Honorée Fanonne Jeffers recounts her mother’s efforts to overcome voter suppression in Georgia, and as a 9-year old, her own special role in helping elderly Black people to vote in the 1976 U.S. presidential election.
“A long time ago, I took a vacation because I thought I was irreparably broken, when, in fact, I was simply normal. Lonely, and waiting for the future. In other words, alive.”
Bipolar disorder leaves one talented creative writing professor facing the ways a life can break down and get put back together, especially in academia.
For a vivacious, disabled man with a limited vocabulary, his twin brother’s name came to communicate a range of ideas and emotion. But when it came time to decide his fate, who could really speak for Danny?
The great short story writer Lee K. Abbott died this week. He influenced as many writers with his prose as he did with this approaching to teaching. Few of his stories appear online, so to honor Abbott’s creative life, the Kenyon Review republished one from their Autumn 1989 Issue. See you on the other side, Amigo.
Writing is not farming or surgery or road construction, but it isn’t easy either. Rejection stings. It undermines, and it’s unavoidable. When a talented, respected memoirist attends a literary event with a poet who left a painful mark on her, she reconciles with her past and questions not only what sort of marks she’s left on her peers, but what she’s made of her old injury.
Twenty-six tragedies recounted — one for each letter of the alphabet — in a mix of the very personal, and the very public.
On living in a world where dying suddenly has become uncommon:
“When I started as an intern,” an elderly colleague recently observed at a staff meeting, “most patients only stayed in the hospital for a day or two. Either you got better or you didn’t. Lingering wasn’t part of the protocol.” Today, in contrast, lingering is the norm. Insurance companies force you out of the hospital, not rigor mortis. Where a generation ago, the expectation was for men to retire at sixty-five and keel over at sixty-seven—the basis for the pension plans now bankrupting municipal governments—a massive myocardial infarction in one’s fifth or sixth decade is no longer inevitable. Stress tests and statins and improved resuscitation methods mean we are more likely to survive to our second heart attack, live beyond our third stroke. Life ends with a whimper, not a bang.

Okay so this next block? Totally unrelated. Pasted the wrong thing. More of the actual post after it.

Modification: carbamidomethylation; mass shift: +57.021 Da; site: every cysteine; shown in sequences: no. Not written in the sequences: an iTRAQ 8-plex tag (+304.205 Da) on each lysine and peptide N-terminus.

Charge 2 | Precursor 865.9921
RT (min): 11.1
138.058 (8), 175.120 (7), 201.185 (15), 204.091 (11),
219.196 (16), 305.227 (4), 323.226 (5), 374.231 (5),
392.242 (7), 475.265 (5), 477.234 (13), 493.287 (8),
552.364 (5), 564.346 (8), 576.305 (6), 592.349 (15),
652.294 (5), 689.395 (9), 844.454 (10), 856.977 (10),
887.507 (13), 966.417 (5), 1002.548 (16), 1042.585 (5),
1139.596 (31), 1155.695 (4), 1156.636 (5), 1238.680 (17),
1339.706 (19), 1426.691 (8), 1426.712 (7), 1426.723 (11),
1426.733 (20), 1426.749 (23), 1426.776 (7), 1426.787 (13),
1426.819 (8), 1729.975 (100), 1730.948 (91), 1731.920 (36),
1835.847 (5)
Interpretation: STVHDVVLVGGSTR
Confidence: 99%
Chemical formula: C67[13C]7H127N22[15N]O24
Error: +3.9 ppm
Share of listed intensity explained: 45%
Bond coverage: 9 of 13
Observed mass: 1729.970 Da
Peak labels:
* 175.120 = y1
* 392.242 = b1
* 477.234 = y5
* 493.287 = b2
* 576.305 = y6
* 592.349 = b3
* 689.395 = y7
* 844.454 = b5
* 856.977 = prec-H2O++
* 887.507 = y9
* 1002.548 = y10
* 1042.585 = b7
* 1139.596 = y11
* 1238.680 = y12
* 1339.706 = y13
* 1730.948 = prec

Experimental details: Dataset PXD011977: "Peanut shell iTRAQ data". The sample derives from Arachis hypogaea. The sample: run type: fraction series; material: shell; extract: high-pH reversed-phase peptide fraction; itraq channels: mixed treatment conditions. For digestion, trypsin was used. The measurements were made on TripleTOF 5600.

The writer reflects on her old part-time job—ghostwriting the Sweet Valley High book series:
“Sweet Valley High set its fables of ‘same and different’ in a 1980s world of new wealth and upward mobility, latching on to an innovative publishing reality: create a mass-market paperback series for young female readers, keep the price point low enough that it could be absorbed by a middle-class allowance, and use the books themselves to advertise each other by ‘seeding’ the plots of each subsequent book in the final chapters. After almost a decade of new realism offered to teen readers by Judy Blume, whose heroines had scoliosis or weight problems or pimples and worried about getting their periods and struggled about whether or not to believe in God, Sweet Valley High offered a pastel, romantic antidote: a world of action instead of contemplation, a world in which bodies were seen soft-focus, free of the slightest blemish or appetite. Mysterious illnesses aside, this was a disembodied world, where corporeality was hinted at solely through actions: the twins ‘sped’ in their shiny red Fiat Spider convertible; ‘dashed’ to the mall; or ‘raced’ upstairs to phone a friend. Rhetoric mattered here as much as action—the books were filled with dialogue, and talk was everywhere—gossip, confidences, promises, avowals, protests, demurrals. I never knew, before I started writing for Sweet Valley, how many synonyms there were for the verb ‘said.’ The twins by and large didn’t ‘say’ things—instead, they chuckled and giggled and whispered and murmured and sighed. They ‘gasped’ over good news or bad. They lived in a fantasy world, these girls, and as long as I was writing about them, to some extent, so did I.”
[Fiction] According to Chinese mythology, the goddess Nugua formed the first mortals from yellow mud. An artist, she carefully sculpted each limb, pressed closed each fingertip, contoured each nose, creating individuals. But at some point she became impatient with the demands of craftsmanship and dipped a vine in darker soil, flung it every which way. Lumps of mud fell from the skies, and became human.
And so the land was divided into two races: the hand-formed pale-skinned nobles, and the darker commoners who had never known the goddess’s touch.
Chinese people, Annabel’s mother said, shaking her head. Such snobs. But in the lamplight, her mother’s face shone paler than the moon.